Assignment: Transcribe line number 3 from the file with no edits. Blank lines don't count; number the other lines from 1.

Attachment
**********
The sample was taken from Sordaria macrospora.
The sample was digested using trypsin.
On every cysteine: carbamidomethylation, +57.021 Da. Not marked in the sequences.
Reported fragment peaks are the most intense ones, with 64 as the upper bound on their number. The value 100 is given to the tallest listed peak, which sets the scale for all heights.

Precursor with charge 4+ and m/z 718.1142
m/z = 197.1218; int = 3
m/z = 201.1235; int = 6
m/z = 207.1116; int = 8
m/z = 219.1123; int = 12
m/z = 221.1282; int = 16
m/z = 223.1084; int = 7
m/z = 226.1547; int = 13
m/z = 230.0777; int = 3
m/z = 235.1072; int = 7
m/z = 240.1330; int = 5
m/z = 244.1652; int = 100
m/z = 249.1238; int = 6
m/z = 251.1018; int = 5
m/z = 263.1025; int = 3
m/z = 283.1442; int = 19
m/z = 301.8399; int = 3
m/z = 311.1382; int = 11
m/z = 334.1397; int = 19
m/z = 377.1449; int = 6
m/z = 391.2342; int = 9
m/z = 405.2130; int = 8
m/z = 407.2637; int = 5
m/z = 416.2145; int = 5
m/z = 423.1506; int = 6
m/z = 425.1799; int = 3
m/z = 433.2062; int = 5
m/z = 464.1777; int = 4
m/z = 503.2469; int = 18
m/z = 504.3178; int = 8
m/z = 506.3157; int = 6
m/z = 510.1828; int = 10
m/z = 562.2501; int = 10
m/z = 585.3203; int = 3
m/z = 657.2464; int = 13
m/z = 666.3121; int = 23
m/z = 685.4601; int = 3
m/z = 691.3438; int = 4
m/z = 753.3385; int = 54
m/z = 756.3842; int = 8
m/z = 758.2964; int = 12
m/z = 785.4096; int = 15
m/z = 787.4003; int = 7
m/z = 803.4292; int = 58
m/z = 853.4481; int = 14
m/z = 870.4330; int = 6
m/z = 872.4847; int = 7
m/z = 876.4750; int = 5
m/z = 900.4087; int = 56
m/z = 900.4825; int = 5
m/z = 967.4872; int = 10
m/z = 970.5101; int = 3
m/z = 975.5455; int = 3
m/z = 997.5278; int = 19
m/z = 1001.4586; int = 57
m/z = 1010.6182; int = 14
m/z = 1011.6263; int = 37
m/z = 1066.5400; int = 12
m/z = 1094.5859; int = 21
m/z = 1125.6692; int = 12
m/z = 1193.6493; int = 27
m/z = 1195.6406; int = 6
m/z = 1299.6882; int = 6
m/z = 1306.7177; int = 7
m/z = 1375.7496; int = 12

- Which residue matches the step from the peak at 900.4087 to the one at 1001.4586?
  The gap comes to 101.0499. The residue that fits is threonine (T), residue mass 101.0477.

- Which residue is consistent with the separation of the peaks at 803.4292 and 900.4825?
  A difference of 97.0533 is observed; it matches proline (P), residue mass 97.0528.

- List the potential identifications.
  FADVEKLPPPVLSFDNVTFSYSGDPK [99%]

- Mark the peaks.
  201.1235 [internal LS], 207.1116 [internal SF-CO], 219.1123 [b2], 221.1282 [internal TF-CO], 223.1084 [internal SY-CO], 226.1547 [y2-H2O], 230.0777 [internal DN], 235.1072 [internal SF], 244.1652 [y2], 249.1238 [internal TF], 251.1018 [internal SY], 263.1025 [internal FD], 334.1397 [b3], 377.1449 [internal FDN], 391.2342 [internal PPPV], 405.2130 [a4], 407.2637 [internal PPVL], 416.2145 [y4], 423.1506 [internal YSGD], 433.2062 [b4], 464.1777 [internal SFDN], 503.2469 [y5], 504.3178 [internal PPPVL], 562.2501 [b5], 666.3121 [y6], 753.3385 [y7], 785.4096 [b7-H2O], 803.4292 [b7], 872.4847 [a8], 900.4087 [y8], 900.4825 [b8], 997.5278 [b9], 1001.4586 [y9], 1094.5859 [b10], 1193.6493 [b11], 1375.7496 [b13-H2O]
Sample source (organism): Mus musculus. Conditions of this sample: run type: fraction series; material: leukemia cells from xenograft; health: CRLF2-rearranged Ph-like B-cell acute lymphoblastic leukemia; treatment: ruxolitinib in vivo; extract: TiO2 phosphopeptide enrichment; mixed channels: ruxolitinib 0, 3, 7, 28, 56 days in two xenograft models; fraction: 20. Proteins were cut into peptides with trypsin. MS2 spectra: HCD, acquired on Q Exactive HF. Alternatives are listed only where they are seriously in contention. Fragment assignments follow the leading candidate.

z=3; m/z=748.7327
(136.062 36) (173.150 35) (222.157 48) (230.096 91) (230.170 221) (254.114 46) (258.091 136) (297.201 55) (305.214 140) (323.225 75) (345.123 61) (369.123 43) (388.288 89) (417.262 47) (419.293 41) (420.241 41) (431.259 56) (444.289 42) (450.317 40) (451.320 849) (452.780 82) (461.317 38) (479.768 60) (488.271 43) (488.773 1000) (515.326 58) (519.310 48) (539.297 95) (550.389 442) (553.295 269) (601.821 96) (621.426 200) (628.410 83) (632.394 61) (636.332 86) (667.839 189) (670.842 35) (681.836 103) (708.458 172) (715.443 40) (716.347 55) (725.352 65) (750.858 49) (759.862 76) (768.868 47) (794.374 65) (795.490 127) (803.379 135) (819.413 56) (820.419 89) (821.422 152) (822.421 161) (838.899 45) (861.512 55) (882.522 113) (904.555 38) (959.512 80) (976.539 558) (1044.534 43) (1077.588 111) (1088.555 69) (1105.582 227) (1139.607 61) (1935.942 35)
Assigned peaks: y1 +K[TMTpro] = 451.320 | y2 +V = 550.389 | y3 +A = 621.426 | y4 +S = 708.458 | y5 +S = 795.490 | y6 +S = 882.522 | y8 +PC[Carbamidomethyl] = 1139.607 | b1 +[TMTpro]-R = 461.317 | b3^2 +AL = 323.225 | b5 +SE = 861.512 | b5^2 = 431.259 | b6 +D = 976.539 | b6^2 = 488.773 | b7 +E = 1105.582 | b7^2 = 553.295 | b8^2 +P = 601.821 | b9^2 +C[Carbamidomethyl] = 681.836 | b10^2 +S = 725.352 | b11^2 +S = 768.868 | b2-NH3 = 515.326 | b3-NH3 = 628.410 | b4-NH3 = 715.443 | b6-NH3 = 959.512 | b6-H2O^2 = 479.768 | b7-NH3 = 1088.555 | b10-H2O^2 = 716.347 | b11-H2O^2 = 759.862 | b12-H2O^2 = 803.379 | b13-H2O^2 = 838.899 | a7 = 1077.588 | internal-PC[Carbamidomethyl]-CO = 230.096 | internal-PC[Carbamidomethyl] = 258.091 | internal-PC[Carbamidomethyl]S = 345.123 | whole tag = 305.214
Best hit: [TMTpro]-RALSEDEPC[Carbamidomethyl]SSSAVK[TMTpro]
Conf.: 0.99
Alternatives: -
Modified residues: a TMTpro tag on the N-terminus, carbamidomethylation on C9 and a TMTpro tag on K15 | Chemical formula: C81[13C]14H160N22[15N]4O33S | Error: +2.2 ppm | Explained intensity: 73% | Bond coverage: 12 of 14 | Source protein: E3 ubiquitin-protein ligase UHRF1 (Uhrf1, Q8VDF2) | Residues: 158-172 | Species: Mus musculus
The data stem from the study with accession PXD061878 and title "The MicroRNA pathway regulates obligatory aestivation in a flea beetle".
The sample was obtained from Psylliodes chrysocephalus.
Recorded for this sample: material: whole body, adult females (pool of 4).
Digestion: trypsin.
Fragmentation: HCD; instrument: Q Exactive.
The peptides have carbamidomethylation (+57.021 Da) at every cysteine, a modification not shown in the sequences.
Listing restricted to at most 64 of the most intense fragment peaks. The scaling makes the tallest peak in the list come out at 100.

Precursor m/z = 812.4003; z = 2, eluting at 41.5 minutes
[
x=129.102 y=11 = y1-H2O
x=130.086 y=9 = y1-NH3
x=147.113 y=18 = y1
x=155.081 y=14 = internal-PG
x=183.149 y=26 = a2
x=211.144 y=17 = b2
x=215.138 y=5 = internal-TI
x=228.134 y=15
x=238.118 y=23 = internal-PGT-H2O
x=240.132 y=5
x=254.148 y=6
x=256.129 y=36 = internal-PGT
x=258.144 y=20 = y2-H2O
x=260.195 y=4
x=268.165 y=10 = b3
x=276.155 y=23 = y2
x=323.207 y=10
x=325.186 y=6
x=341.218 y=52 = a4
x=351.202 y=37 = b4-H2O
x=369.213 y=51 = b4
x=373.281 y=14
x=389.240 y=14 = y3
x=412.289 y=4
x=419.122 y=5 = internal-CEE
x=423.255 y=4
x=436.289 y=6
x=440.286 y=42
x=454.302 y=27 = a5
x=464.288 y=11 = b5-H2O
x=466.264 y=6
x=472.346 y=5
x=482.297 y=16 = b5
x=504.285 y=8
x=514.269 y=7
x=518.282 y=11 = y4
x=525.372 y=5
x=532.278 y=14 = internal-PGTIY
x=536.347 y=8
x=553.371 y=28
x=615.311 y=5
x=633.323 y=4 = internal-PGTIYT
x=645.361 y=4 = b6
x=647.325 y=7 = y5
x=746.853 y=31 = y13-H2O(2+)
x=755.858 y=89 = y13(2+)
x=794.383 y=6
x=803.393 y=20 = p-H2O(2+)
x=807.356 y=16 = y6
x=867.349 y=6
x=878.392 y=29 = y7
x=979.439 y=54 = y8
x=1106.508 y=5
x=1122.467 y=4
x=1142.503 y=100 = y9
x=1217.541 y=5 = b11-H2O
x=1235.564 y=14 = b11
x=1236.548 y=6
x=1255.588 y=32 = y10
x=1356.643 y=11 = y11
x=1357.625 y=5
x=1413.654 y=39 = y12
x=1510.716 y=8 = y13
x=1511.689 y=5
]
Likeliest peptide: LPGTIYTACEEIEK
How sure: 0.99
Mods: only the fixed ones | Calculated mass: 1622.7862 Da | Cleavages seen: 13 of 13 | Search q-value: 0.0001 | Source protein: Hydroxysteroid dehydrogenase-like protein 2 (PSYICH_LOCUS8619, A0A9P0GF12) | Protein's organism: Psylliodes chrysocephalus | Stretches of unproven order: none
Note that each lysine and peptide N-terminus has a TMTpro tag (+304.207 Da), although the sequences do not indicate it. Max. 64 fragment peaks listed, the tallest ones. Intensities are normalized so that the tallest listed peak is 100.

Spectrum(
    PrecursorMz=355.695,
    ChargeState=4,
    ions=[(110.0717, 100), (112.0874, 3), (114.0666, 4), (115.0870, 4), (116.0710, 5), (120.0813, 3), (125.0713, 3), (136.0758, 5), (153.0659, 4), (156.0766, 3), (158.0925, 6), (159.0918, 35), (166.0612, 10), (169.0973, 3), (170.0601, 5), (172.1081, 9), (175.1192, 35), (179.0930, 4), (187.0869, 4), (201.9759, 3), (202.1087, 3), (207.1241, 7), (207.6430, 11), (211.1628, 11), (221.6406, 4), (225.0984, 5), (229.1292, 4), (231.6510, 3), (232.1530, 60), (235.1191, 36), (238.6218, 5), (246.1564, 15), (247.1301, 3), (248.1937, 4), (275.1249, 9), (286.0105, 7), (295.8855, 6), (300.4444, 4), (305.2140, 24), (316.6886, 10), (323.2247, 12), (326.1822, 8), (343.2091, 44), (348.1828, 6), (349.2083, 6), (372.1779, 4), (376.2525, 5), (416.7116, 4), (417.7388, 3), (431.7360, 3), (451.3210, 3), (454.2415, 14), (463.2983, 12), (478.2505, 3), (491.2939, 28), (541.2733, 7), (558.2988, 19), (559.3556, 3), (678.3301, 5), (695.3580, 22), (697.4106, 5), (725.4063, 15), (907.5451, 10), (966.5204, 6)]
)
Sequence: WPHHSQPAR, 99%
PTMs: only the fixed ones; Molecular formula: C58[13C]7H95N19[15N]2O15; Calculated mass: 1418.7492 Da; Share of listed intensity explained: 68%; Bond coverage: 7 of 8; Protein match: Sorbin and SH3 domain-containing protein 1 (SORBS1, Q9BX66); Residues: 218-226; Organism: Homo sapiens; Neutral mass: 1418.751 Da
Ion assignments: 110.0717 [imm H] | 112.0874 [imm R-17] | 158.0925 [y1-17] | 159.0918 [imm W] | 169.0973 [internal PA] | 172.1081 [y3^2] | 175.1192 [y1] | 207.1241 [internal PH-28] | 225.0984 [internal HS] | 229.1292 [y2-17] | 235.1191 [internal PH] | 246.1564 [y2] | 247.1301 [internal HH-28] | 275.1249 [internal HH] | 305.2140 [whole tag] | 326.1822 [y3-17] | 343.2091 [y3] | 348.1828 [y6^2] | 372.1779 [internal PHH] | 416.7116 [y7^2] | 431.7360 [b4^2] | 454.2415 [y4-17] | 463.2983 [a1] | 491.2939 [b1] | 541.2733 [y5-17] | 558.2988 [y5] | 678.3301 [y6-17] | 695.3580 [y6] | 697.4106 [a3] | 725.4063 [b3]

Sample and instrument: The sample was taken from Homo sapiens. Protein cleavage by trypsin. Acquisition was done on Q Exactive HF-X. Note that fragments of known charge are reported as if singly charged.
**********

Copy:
On every cysteine: carbamidomethylation, +57.021 Da. Not marked in the sequences.